The most important question you need to ask

I spent an hour a week ago talking with a very experienced stock trader. This guy has made a lot of money, but he’s made it while fighting a strongly bearish bias–he’s been almost exactly wrong, for a long time. He’s been wrong, and he’s stayed wrong. Though he’s made money (a testimony to his trading skill), he knows he could have done much better without this bias, but he’s been unable to shake it. The more stocks go up, the more certain he is that the day of reckoning is just around the corner, the more support he finds in cycles, numerology, fundamentals, and indicators, and the more bearish he gets. As we were talking, I found myself asking one question over and over, and trying to get him to ask himself the same question: how will you know when you are wrong?

121313_1953_ReaderQuest1.jpgIt is human nature to have biases. We naturally form opinions, and traders have to act on those opinions–you have to risk your money (or someone else’s) based on your “opinion”, so we logically look for supporting factors. This can get a little bit crazy because you can always find justification: there’s some Elliot wave count you can coerce, some confluence of Fibonacci ratios, some indicator, some pattern, some cycle, some pattern in numerology, some fundamental justification, some projected political or macro event, some shift in balance of trade–there is always something!

Many people don’t realize this, but it is always possible to find justification for being long, short, or flat any market at any time. This is why we have to narrow our scope and define our trading strategies clearly–it’s always possible to find justification to do whatever you want. It’s impossible to overstate the importance of that point, so please read it a few times! You can always, at any point in time, find justification for executing whatever trade you want.

Karl Popper was one of the greatest thinkers of the 20th century–scientist, philosopher, and philosopher of science. At the risk of oversimplifying, one of his most important ideas provides the foundation for modern scientific thought: ideas can never be proved, only disproved. We need to focus not on finding things that support our ideas, but we should look for pieces of information that contradict. An idea is only meaningful insomuch as it can be disproved.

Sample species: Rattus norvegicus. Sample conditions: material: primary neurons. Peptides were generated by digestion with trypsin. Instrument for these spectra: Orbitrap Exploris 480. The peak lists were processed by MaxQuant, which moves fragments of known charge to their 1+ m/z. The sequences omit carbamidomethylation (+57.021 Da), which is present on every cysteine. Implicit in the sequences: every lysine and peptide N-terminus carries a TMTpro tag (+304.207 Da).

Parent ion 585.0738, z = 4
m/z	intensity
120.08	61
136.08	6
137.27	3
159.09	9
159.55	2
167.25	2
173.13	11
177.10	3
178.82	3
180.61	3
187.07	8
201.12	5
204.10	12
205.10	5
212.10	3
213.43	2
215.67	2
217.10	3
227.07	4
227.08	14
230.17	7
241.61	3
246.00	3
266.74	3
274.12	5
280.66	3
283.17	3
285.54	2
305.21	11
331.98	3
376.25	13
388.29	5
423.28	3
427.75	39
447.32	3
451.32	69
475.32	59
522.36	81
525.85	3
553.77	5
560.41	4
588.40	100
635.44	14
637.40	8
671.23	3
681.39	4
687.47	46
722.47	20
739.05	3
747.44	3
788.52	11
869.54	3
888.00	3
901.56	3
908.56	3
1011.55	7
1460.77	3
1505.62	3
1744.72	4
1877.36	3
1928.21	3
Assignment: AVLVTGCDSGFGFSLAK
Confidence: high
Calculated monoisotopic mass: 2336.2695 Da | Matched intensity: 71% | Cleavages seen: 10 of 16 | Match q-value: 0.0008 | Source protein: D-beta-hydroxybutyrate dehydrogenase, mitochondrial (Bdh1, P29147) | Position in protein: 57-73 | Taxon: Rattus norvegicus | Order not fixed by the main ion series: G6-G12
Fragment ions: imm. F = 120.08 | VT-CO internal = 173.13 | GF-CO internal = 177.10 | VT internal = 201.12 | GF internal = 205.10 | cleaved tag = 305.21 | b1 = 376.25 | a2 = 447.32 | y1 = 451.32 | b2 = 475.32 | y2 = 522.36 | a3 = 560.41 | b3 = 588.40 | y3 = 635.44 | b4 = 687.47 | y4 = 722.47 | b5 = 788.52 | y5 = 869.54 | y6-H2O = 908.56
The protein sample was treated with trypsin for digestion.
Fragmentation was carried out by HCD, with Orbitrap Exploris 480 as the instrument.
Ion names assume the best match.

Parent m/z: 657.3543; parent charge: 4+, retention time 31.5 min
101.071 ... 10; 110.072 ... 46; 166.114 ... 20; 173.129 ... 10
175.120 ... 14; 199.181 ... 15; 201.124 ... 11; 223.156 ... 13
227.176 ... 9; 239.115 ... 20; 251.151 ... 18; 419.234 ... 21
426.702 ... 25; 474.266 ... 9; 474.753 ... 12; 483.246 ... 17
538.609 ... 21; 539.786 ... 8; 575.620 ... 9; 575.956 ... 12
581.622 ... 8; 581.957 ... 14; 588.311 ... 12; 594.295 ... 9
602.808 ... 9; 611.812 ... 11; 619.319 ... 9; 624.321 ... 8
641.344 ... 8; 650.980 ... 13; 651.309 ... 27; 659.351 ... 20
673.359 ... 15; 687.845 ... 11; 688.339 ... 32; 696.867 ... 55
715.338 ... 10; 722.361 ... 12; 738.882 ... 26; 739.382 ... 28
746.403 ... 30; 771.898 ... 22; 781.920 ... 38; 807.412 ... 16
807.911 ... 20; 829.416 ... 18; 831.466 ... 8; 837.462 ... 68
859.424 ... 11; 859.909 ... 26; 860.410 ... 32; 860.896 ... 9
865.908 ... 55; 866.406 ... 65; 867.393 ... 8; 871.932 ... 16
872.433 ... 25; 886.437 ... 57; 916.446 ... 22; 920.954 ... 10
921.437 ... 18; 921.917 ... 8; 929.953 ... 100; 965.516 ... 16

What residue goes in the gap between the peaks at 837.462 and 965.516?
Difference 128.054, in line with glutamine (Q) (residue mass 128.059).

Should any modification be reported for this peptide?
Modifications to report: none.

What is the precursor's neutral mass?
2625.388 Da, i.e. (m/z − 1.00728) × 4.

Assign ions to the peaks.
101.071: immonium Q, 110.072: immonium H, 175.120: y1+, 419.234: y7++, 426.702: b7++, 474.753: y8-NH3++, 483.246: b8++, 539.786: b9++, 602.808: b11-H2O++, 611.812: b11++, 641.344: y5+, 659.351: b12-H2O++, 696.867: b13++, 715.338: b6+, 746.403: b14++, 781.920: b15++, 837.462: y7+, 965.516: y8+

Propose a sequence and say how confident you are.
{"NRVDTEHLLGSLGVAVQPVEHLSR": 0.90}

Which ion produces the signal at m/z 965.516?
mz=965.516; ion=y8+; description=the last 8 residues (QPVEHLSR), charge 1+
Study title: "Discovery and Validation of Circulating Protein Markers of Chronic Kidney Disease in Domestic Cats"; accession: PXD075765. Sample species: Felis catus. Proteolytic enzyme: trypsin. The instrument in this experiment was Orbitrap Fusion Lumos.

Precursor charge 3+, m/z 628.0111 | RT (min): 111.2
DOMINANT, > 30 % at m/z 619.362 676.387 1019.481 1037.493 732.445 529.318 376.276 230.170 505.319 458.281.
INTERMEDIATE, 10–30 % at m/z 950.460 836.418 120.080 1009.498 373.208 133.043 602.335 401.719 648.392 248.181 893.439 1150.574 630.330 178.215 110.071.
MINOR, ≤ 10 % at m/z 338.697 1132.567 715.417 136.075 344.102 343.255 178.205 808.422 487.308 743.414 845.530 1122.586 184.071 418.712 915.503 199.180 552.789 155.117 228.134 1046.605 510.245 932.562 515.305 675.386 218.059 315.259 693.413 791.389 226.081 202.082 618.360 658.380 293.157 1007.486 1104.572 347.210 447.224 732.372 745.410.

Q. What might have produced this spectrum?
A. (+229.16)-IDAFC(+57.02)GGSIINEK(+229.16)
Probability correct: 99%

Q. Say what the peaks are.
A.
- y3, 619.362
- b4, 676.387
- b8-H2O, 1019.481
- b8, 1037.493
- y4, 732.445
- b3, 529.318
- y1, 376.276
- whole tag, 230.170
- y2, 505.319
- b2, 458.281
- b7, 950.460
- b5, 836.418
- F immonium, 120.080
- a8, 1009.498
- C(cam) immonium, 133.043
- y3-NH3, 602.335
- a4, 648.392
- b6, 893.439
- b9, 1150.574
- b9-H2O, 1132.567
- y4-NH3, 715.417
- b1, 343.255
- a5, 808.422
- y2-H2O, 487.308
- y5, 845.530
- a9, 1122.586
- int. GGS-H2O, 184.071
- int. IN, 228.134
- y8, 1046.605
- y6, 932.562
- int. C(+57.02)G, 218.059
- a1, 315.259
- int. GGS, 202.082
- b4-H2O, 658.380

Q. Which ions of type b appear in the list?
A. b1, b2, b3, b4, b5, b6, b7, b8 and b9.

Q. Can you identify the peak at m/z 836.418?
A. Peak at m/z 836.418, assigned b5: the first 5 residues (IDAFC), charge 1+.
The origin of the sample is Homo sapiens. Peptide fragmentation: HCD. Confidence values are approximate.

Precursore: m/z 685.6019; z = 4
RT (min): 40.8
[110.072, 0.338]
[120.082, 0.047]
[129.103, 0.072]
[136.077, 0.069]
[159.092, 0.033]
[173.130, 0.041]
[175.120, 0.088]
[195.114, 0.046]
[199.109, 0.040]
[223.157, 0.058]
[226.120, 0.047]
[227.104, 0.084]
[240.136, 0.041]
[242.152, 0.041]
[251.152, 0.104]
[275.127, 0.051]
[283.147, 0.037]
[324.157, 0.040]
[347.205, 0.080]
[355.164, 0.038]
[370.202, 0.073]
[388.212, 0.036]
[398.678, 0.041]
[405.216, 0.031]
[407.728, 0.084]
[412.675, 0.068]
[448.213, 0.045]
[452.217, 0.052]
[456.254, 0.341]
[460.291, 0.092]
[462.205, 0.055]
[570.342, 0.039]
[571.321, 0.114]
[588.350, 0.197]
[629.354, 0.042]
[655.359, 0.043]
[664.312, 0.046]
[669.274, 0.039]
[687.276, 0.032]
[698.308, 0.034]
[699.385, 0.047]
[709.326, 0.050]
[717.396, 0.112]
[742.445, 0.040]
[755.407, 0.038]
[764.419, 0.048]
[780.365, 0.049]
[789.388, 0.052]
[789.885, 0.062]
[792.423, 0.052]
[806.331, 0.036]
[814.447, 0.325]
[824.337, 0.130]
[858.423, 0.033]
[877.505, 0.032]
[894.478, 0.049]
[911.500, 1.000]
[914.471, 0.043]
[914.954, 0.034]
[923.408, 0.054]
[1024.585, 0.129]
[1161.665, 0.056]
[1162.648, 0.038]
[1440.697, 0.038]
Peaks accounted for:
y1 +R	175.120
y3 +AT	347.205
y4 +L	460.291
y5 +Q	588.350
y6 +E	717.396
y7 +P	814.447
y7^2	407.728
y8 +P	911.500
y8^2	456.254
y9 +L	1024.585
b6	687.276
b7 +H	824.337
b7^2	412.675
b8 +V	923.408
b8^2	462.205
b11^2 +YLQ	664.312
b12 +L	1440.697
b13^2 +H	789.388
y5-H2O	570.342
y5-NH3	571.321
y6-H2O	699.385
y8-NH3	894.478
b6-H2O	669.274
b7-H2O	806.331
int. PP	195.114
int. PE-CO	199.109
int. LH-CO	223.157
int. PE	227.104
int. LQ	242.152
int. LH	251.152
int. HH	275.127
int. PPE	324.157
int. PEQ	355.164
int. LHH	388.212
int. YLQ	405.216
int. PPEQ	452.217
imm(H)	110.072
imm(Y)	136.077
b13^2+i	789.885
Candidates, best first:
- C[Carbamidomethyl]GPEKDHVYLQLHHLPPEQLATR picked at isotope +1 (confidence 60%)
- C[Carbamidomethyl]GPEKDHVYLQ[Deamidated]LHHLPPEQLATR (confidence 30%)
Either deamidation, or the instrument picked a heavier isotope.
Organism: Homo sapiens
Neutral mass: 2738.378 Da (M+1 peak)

In other words, if you can’t clearly say what could prove you wrong, you don’t have a trading idea–you have faith. Faith may very well have its place in human experience, but it has no place in financial markets. We manage risk based on the hard realities of being right and wrong within a vanishingly narrow sliver of a probabilistic edge. We must be brutally honest with ourselves and with our trading ideas, because the market is brutal.

So, every time you put risk on in the market, ask your question this question: how will I know I am wrong? What could  happen that will show me my idea was wrong? It’s not an exaggeration to say that is the most important question in trading, and it’s one that is often overlooked. If you don’t have an answer, you don’t have any business pulling the trigger on that trade.


Adam Grimes has over two decades of experience in the industry as a trader, analyst and system developer. The author of a best-selling trading book, he has traded for his own account, for a top prop firm, and spent several years at the New York Mercantile Exchange. He focuses on the intersection of quantitative analysis and discretionary trading, and has a talent for teaching and helping traders find their own way in the market.